Helmet Cam Shows Firefighting as a Firefighter Sees It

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As Internet genres go, the helmet cam video is one of the most intimate. You go where the camera operator goes. You look where the camera operator looks. And, often, as in this firefighting video, the camera operator is also part of the action.

The helmet cam is the most natural of camera angles. It is the one your eyes themselves afford you. And yet technically, it was impossible to record until recently. So, through the history of cinema, we got used to the camera's gaze, its aesthetic, its position outside the action, its pretense to objectivity, standing still while the world went on around it. The helmet cam is radically subjective, especially in its raw form.

And yet, strangely, in seeing through another's eyes with fire raging all about, I find myself drawn back to a different fiction: videogames. If you grew up in the last twenty years, you will know the helmet cam vantage point from the first-person shooters you've played: Doom, Quake, Goldeneye, Counter-Strike, Halo, Gears of War. So, it's a strange sensation watching the firefighter move through the house. You feel as if you should be able to direct his actions. Crouch, kneel, fire. Presented with what it's like to walk in another person's boots, and my mind reprocesses myself into the scene and reinserts my (false sense of) agency.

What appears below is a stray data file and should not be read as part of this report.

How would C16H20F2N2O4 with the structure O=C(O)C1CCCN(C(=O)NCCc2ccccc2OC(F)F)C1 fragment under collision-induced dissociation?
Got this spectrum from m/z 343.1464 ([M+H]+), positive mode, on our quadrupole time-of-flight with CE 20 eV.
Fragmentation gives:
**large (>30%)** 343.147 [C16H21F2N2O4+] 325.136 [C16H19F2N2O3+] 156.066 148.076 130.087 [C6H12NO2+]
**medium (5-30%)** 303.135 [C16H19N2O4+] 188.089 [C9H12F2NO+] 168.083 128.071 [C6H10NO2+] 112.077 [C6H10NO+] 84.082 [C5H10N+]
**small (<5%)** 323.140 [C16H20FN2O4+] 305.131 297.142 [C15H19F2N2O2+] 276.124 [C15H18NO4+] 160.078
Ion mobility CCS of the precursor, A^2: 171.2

Helmet cam video of firefighting is, on its face, breathtaking. And I wonder if it wouldn't do us all some good to watch others act and know, intimately, all that we can't control.

Via @Pbump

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Alexis C. Madrigal

Alexis Madrigal is a senior editor at The Atlantic, where he oversees the Technology Channel. He's the author of Powering the Dream: The History and Promise of Green Technology. More

The New York Observer calls Madrigal "for all intents and purposes, the perfect modern reporter." He co-founded Longshot magazine, a high-speed media experiment that garnered attention from The New York Times, The Wall Street Journal, and the BBC. While at Wired.com, he built Wired Science into one of the most popular blogs in the world. The site was nominated for best magazine blog by the MPA and best science Web site in the 2009 Webby Awards. He also co-founded Haiti ReWired, a groundbreaking community dedicated to the discussion of technology, infrastructure, and the future of Haiti.

He's spoken at Stanford, CalTech, Berkeley, SXSW, E3, and the National Renewable Energy Laboratory, and his writing was anthologized in Best Technology Writing 2010 (Yale University Press).

Madrigal is a visiting scholar at the University of California at Berkeley's Office for the History of Science and Technology. Born in Mexico City, he grew up in the exurbs north of Portland, Oregon, and now lives in Oakland.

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